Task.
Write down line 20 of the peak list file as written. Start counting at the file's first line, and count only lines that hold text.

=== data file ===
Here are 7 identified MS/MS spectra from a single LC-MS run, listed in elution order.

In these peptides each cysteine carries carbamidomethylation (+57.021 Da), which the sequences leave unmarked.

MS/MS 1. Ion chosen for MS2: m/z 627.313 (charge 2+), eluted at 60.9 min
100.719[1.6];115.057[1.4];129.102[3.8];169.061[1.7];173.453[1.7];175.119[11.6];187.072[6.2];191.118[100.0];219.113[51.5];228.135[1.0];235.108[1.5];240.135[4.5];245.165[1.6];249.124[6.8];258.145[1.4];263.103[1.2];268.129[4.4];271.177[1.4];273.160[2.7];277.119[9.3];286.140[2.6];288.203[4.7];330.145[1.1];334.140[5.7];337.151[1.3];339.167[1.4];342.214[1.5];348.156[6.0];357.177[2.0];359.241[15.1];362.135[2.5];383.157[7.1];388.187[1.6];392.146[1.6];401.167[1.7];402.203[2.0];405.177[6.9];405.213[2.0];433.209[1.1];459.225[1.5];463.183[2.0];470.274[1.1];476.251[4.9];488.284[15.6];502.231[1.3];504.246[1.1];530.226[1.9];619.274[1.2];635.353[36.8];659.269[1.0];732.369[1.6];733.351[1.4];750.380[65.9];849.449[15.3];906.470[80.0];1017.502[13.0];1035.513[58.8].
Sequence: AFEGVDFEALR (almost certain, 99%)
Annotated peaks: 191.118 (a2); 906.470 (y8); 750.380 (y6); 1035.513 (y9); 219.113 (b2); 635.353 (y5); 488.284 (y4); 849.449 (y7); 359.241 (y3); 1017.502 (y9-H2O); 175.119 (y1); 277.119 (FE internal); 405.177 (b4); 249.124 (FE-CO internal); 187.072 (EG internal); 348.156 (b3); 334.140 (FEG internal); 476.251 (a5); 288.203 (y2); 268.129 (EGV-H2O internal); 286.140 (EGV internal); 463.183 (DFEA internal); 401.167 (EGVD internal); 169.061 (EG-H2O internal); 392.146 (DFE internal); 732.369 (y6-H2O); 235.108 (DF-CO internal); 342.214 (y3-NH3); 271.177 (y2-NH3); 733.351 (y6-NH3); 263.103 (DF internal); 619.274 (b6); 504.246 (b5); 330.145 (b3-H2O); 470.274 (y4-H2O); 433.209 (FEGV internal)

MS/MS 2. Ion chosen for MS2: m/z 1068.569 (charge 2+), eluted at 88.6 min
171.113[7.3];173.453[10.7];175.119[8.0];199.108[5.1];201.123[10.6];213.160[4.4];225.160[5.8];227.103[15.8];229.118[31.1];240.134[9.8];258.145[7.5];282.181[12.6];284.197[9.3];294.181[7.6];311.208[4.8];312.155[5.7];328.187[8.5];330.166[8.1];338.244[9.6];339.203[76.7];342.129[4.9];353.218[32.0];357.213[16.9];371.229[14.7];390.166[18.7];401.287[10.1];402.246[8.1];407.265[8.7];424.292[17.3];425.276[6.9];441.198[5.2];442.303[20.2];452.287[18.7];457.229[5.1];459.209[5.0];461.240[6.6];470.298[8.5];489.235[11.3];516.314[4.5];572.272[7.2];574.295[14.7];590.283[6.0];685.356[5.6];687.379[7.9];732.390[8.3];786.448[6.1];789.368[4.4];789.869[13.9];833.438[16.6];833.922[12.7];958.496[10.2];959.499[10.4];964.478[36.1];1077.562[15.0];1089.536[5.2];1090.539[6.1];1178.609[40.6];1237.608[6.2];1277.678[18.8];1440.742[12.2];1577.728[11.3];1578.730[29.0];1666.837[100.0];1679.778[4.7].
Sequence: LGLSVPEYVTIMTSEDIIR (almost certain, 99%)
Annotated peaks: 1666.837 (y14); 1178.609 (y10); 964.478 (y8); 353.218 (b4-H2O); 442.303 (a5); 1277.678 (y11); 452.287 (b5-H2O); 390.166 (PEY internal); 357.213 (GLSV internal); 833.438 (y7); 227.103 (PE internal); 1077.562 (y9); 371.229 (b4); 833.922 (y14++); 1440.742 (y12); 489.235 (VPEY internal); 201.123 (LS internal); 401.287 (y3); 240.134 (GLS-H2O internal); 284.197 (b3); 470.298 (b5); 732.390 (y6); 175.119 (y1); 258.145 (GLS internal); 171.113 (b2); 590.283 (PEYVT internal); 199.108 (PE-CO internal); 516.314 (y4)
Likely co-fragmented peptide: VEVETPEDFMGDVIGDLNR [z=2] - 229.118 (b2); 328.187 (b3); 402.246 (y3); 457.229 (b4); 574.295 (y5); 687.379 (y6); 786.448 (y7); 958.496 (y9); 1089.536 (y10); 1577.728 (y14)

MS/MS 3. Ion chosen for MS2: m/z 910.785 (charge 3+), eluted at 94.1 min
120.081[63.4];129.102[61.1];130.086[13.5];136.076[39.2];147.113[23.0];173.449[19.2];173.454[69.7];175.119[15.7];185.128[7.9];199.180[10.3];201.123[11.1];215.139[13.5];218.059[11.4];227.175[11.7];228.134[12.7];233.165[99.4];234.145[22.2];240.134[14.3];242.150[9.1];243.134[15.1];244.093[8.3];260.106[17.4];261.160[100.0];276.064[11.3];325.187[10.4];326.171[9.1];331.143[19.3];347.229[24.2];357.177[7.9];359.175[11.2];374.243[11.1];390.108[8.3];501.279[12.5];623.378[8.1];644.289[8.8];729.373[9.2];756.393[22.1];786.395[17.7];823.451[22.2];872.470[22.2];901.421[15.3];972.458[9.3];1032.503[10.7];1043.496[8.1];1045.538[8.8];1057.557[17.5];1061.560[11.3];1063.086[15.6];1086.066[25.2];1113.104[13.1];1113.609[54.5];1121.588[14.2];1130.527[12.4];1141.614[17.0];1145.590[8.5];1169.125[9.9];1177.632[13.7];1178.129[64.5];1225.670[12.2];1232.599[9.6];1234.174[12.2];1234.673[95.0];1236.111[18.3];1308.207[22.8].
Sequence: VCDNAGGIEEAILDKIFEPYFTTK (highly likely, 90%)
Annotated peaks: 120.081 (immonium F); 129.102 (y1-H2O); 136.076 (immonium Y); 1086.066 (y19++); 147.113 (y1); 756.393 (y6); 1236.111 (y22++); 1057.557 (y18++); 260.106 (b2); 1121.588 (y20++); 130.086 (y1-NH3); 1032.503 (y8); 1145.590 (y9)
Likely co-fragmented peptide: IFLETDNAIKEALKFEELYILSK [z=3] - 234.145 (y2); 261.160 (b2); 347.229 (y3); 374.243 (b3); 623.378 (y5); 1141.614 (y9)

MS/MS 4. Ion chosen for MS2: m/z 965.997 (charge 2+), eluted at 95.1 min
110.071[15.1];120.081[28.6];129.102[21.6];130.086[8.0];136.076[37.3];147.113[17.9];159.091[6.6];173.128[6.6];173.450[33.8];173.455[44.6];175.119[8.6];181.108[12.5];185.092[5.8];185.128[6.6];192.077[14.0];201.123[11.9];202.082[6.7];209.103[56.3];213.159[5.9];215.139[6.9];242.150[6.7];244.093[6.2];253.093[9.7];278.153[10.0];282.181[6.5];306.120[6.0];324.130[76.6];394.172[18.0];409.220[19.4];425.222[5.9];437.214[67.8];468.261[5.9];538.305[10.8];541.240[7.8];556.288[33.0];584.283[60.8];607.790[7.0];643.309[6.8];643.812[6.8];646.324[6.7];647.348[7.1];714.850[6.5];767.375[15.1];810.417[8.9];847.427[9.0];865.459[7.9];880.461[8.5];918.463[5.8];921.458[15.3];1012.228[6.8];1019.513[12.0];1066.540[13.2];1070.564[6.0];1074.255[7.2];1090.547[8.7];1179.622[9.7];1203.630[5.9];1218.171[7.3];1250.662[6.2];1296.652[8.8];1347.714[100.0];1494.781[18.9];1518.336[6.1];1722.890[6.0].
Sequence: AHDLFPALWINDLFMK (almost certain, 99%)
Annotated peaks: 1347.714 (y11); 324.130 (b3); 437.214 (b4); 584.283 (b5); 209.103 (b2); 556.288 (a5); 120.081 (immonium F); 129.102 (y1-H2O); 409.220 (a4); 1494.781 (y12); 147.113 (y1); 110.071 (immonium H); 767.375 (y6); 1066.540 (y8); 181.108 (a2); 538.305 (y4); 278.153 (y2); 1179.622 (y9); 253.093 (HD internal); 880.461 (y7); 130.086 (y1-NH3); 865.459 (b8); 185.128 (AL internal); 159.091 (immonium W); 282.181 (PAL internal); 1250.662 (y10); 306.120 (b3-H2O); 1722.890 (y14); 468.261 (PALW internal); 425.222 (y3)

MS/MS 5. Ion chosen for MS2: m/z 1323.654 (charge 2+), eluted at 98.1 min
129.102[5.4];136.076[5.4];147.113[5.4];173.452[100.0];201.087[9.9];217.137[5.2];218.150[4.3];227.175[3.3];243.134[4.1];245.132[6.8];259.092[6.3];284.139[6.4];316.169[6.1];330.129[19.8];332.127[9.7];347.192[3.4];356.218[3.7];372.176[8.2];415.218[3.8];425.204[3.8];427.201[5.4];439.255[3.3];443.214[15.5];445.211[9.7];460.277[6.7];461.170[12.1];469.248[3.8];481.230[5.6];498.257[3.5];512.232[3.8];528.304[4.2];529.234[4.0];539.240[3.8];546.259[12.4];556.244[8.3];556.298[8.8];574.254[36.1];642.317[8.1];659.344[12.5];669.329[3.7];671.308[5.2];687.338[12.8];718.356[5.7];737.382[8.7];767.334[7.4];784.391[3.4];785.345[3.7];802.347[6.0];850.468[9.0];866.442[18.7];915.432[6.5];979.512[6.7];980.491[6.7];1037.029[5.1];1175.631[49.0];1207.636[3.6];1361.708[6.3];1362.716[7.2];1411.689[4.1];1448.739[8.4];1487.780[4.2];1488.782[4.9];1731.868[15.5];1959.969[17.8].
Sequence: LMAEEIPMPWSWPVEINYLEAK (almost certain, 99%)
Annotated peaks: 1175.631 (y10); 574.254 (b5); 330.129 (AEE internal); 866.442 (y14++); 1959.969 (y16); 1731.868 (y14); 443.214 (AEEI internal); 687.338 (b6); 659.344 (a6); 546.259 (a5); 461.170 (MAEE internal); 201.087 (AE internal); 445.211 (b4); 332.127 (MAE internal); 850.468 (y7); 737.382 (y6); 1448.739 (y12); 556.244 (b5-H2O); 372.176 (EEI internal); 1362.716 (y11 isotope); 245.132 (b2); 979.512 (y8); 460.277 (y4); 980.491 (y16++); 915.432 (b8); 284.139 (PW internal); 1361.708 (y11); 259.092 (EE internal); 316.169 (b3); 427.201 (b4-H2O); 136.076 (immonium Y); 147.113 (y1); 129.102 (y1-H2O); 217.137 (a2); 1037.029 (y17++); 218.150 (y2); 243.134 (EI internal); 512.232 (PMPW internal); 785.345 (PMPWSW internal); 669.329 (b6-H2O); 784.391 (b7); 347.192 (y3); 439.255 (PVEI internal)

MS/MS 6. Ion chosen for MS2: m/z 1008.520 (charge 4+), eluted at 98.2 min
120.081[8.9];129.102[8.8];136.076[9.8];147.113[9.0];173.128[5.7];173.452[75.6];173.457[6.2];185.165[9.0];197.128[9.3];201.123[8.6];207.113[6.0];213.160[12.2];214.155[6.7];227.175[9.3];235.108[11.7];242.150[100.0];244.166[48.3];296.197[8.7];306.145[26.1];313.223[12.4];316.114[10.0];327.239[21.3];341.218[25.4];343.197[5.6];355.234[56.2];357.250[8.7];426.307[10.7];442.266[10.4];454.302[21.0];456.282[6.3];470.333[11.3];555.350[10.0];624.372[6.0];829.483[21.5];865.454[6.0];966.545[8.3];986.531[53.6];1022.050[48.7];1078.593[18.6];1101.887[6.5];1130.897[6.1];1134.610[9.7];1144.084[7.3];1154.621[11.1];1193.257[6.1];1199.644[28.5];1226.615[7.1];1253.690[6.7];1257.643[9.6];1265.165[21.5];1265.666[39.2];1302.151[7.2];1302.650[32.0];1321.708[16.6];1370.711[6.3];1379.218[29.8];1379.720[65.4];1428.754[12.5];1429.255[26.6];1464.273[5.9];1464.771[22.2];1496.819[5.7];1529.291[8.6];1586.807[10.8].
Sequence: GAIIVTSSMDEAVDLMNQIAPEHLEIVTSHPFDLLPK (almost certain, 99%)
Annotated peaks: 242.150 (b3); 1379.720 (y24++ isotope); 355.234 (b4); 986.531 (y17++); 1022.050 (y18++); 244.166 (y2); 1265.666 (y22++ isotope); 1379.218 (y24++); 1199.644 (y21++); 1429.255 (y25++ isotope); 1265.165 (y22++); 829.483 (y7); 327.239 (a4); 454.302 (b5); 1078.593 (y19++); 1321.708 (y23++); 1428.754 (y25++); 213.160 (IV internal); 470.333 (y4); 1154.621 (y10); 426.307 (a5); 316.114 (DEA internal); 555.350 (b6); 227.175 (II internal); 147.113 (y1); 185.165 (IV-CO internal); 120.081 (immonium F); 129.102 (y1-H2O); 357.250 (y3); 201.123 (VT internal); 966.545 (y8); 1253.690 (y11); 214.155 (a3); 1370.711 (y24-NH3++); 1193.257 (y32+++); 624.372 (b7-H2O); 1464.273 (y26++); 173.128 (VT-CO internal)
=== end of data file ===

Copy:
Annotated peaks: 1347.714 (y11); 324.130 (b3); 437.214 (b4); 584.283 (b5); 209.103 (b2); 556.288 (a5); 120.081 (immonium F); 129.102 (y1-H2O); 409.220 (a4); 1494.781 (y12); 147.113 (y1); 110.071 (immonium H); 767.375 (y6); 1066.540 (y8); 181.108 (a2); 538.305 (y4); 278.153 (y2); 1179.622 (y9); 253.093 (HD internal); 880.461 (y7); 130.086 (y1-NH3); 865.459 (b8); 185.128 (AL internal); 159.091 (immonium W); 282.181 (PAL internal); 1250.662 (y10); 306.120 (b3-H2O); 1722.890 (y14); 468.261 (PALW internal); 425.222 (y3)